Hair transplant treatment in Singapore is on the rise – but what does the procedure actually involve, what are the risks, and are there alternatives? This is part 2 in a 3 part explaintion, Doctor Donald Ng from Alaxis Aesthetics Hair Clinic in Singapore explains everything you need to know…Types of hair transplant surgery
There are two main types of hair transplant procedure, Follicular Unit Extraction(FUE) and Follicular Unit Transplantation (FUT), which work in a similar way. Because the hair follicles on the side and back of the head are more resistant to DHT, and therefore usually keep producing strong and healthy hairs when the follicles on top of the head are shrinking; those healthy follicles are taken from the back and sides and transplanted into the balding areas of the scalp.
FUE transplants are the gold standard procedure. Single follicles are removed from the donor area of the scalp with a specialised cutting tool. These individual follicles are then inserted into tiny cuts made into the recipient site where they bed down. The skilled surgeon ensures that the recipient cuts are angle to reproduce the natural direction of your normal hair. The follicles then grow strong and healthy hairs in the previously bald patch.
With FUT surgery, instead of taking individual follicles from the donor site on the scalp, your hair transplant surgeon cuts away a strip of them. This strip is then divided up into single follicles or small groups which are inserted as with the FUE procedure into the recipient area. Hence it’s sometimes referred to as “strip harvesting”.
Hair transplant frequently asked questions
Does a hair transplant hurt?
You will have a local anaesthetic so the operation will be painless. You might have some discomfort during the healing process. Because FUT strip harvesting is more invasive, there’s likely to be a bit more than with the FUE procedure. Afterwards, any pain should be treatable with standard painkillers.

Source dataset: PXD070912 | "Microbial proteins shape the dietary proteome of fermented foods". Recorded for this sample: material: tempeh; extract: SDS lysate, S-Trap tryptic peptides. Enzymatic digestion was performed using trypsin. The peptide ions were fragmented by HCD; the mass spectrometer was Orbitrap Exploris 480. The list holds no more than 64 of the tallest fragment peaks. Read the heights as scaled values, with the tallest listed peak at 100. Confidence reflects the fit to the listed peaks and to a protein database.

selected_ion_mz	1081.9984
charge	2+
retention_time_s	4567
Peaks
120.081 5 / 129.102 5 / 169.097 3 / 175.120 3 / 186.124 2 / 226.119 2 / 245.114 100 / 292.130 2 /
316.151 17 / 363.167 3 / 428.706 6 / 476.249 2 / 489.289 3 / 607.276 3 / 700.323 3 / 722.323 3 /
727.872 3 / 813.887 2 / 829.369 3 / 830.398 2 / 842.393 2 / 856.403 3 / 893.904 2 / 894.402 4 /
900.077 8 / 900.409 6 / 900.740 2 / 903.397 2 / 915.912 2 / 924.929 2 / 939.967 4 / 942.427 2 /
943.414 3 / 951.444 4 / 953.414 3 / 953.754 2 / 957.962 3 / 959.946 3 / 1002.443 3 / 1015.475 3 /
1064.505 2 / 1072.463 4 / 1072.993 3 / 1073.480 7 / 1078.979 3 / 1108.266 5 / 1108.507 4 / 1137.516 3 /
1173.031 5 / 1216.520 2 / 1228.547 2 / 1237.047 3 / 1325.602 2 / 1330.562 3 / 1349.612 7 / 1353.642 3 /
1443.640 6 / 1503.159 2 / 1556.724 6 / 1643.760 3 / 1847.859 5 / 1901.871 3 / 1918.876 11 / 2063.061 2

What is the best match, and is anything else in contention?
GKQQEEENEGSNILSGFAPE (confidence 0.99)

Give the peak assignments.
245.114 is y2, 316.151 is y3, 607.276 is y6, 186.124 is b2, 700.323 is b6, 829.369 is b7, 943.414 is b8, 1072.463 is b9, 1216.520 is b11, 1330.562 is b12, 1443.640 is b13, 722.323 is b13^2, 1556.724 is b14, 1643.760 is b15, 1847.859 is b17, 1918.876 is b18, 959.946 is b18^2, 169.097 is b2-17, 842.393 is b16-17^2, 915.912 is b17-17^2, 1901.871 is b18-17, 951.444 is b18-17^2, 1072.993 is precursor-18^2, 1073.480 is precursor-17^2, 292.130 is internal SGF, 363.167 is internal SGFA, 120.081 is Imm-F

FUE surgery shouldn’t leave a scar, so if you want to keep your hair short then it’s probably the better option. FUT surgery is likely to leave a scar on the donor site, although it can probably be hidden under medium-length hair .
How long does a hair transplant procedure take?
It depends on the scale of the operation ie how many individual follicles you are having transplanted, but normally about eight hours. FUE transplant recovery is fairly quick because there are no stitches. An FUT transplant will normally take around a month for a full recovery, during which time there is likely to be a little more discomfort than with FUE surgery. Your scalp might be quite red for a few weeks, so if you don’t want anyone to know, book a holiday.
How much does a hair transplant cost?
Follicular Unit Extraction surgery will cost anywhere from £5,000 to £12,000 depending on the scale of the operation. Follicular Unit Transplantation costs less because the surgeon can harvest a donor hair strip of follicles at once, cutting down the work. Expect to pay £5,000 to £8,000 for FUT.
How long before I see the results of my hair restoration?
The first results will be visible after about four months. The full effect of a hair transplant operation should be apparent at the one-year mark. It’s possible that the transplanted follicles will themselves eventually begin to shrink and produce smaller hairs, in which case another transplant procedure is an option.
How many procedures will it take?
Quite possibly one, but perhaps a few transplant procedures will be necessary for good coverage on the recipient sites.
How successful is a hair transplant?
With the normal caveat that everyone is different, most people who undergo FUE and FUT hair transplants are happy with the outcome. The success will largely depend on how many good follicles you have left, how big a recipient area you want to cover, and the skill of the hair transplant surgeon – which underlines how important it is to do your research on hair transplant clinics and getting their predictions for the outcome.
Is a hair transplant permanent?
Because the transplanted hairs will behave just as they would have done if they had stayed in the donor area, a transplant isn’t guaranteed to last forever. But it will probably last a very long time.
Who is a suitable candidate for a hair transplant?
To state the obvious, you need to have some hair left to transplant. The more you have available, the better the resulting coverage. But you might be surprised how few healthy follicles you need for a reasonable effect. Anyone with Diffused Unpatterned Alopecia, which leads to hair falling out, is unlikely to be suitable.
If you missed the first part see article here on a guide to hair transplants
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